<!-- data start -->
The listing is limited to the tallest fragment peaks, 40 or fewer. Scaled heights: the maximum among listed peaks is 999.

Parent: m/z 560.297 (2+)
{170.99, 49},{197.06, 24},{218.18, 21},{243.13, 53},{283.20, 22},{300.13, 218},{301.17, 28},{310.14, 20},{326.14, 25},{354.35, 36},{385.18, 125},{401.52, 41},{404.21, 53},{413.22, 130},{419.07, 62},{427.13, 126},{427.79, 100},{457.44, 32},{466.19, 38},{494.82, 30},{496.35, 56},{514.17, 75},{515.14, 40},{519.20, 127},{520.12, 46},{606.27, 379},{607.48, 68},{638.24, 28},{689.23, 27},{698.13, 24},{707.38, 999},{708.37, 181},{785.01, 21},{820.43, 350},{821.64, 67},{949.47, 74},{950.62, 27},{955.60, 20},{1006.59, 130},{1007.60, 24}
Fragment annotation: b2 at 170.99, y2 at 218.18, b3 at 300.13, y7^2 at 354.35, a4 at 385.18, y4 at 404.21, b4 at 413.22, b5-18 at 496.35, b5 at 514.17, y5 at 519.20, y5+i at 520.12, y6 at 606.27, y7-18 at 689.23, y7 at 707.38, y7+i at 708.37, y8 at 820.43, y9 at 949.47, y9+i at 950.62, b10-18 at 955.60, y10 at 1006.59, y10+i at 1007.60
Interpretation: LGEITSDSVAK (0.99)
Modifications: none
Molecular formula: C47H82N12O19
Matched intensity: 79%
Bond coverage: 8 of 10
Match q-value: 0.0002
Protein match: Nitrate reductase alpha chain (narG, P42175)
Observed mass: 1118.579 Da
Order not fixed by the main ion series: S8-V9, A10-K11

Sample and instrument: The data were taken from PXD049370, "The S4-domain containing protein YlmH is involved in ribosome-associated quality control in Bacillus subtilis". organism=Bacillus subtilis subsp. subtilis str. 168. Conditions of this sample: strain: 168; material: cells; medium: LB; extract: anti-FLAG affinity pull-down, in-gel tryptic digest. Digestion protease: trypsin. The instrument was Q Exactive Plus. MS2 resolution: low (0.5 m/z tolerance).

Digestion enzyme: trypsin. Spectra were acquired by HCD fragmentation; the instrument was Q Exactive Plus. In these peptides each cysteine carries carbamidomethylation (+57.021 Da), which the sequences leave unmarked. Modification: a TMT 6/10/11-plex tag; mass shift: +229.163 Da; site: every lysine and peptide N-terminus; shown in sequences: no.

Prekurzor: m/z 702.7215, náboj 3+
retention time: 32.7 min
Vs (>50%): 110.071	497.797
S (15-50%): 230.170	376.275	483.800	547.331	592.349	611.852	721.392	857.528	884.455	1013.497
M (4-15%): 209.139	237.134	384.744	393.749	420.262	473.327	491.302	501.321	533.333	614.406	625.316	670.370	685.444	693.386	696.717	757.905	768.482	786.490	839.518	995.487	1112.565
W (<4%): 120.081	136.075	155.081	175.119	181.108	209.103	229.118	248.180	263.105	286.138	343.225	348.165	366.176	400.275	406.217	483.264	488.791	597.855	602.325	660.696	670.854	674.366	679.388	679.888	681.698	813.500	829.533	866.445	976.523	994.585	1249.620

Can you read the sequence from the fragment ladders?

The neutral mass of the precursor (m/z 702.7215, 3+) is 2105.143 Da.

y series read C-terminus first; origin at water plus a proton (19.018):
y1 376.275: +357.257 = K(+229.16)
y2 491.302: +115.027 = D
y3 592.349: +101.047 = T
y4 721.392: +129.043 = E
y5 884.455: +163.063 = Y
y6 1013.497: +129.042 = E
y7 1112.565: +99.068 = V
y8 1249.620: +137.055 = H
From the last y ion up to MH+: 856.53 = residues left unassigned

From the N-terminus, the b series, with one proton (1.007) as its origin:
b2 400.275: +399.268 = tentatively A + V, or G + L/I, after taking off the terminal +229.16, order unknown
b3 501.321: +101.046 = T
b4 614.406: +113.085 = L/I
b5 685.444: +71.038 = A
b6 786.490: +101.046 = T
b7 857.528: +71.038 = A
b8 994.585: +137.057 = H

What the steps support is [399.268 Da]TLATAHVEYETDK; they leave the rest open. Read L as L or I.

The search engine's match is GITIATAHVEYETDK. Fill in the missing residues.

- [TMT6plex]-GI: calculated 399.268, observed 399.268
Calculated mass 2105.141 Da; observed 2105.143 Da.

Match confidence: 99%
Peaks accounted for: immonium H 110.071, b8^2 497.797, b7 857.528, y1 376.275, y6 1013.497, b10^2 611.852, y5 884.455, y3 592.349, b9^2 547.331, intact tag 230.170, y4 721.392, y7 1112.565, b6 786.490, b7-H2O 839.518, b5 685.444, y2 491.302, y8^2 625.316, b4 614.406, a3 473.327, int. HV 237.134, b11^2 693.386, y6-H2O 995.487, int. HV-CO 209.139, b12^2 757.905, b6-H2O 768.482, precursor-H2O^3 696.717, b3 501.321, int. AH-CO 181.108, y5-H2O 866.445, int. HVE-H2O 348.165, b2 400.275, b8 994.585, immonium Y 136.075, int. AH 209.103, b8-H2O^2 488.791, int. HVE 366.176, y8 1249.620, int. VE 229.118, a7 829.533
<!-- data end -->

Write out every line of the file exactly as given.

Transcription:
The listing is limited to the tallest fragment peaks, 40 or fewer. Scaled heights: the maximum among listed peaks is 999.

Parent: m/z 560.297 (2+)
{170.99, 49},{197.06, 24},{218.18, 21},{243.13, 53},{283.20, 22},{300.13, 218},{301.17, 28},{310.14, 20},{326.14, 25},{354.35, 36},{385.18, 125},{401.52, 41},{404.21, 53},{413.22, 130},{419.07, 62},{427.13, 126},{427.79, 100},{457.44, 32},{466.19, 38},{494.82, 30},{496.35, 56},{514.17, 75},{515.14, 40},{519.20, 127},{520.12, 46},{606.27, 379},{607.48, 68},{638.24, 28},{689.23, 27},{698.13, 24},{707.38, 999},{708.37, 181},{785.01, 21},{820.43, 350},{821.64, 67},{949.47, 74},{950.62, 27},{955.60, 20},{1006.59, 130},{1007.60, 24}
Fragment annotation: b2 at 170.99, y2 at 218.18, b3 at 300.13, y7^2 at 354.35, a4 at 385.18, y4 at 404.21, b4 at 413.22, b5-18 at 496.35, b5 at 514.17, y5 at 519.20, y5+i at 520.12, y6 at 606.27, y7-18 at 689.23, y7 at 707.38, y7+i at 708.37, y8 at 820.43, y9 at 949.47, y9+i at 950.62, b10-18 at 955.60, y10 at 1006.59, y10+i at 1007.60
Interpretation: LGEITSDSVAK (0.99)
Modifications: none
Molecular formula: C47H82N12O19
Matched intensity: 79%
Bond coverage: 8 of 10
Match q-value: 0.0002
Protein match: Nitrate reductase alpha chain (narG, P42175)
Observed mass: 1118.579 Da
Order not fixed by the main ion series: S8-V9, A10-K11

Sample and instrument: The data were taken from PXD049370, "The S4-domain containing protein YlmH is involved in ribosome-associated quality control in Bacillus subtilis". organism=Bacillus subtilis subsp. subtilis str. 168. Conditions of this sample: strain: 168; material: cells; medium: LB; extract: anti-FLAG affinity pull-down, in-gel tryptic digest. Digestion protease: trypsin. The instrument was Q Exactive Plus. MS2 resolution: low (0.5 m/z tolerance).

Digestion enzyme: trypsin. Spectra were acquired by HCD fragmentation; the instrument was Q Exactive Plus. In these peptides each cysteine carries carbamidomethylation (+57.021 Da), which the sequences leave unmarked. Modification: a TMT 6/10/11-plex tag; mass shift: +229.163 Da; site: every lysine and peptide N-terminus; shown in sequences: no.

Prekurzor: m/z 702.7215, náboj 3+
retention time: 32.7 min
Vs (>50%): 110.071	497.797
S (15-50%): 230.170	376.275	483.800	547.331	592.349	611.852	721.392	857.528	884.455	1013.497
M (4-15%): 209.139	237.134	384.744	393.749	420.262	473.327	491.302	501.321	533.333	614.406	625.316	670.370	685.444	693.386	696.717	757.905	768.482	786.490	839.518	995.487	1112.565
W (<4%): 120.081	136.075	155.081	175.119	181.108	209.103	229.118	248.180	263.105	286.138	343.225	348.165	366.176	400.275	406.217	483.264	488.791	597.855	602.325	660.696	670.854	674.366	679.388	679.888	681.698	813.500	829.533	866.445	976.523	994.585	1249.620

Can you read the sequence from the fragment ladders?

The neutral mass of the precursor (m/z 702.7215, 3+) is 2105.143 Da.

y series read C-terminus first; origin at water plus a proton (19.018):
y1 376.275: +357.257 = K(+229.16)
y2 491.302: +115.027 = D
y3 592.349: +101.047 = T
y4 721.392: +129.043 = E
y5 884.455: +163.063 = Y
y6 1013.497: +129.042 = E
y7 1112.565: +99.068 = V
y8 1249.620: +137.055 = H
From the last y ion up to MH+: 856.53 = residues left unassigned

From the N-terminus, the b series, with one proton (1.007) as its origin:
b2 400.275: +399.268 = tentatively A + V, or G + L/I, after taking off the terminal +229.16, order unknown
b3 501.321: +101.046 = T
b4 614.406: +113.085 = L/I
b5 685.444: +71.038 = A
b6 786.490: +101.046 = T
b7 857.528: +71.038 = A
b8 994.585: +137.057 = H

What the steps support is [399.268 Da]TLATAHVEYETDK; they leave the rest open. Read L as L or I.

The search engine's match is GITIATAHVEYETDK. Fill in the missing residues.

- [TMT6plex]-GI: calculated 399.268, observed 399.268
Calculated mass 2105.141 Da; observed 2105.143 Da.

Match confidence: 99%
Peaks accounted for: immonium H 110.071, b8^2 497.797, b7 857.528, y1 376.275, y6 1013.497, b10^2 611.852, y5 884.455, y3 592.349, b9^2 547.331, intact tag 230.170, y4 721.392, y7 1112.565, b6 786.490, b7-H2O 839.518, b5 685.444, y2 491.302, y8^2 625.316, b4 614.406, a3 473.327, int. HV 237.134, b11^2 693.386, y6-H2O 995.487, int. HV-CO 209.139, b12^2 757.905, b6-H2O 768.482, precursor-H2O^3 696.717, b3 501.321, int. AH-CO 181.108, y5-H2O 866.445, int. HVE-H2O 348.165, b2 400.275, b8 994.585, immonium Y 136.075, int. AH 209.103, b8-H2O^2 488.791, int. HVE 366.176, y8 1249.620, int. VE 229.118, a7 829.533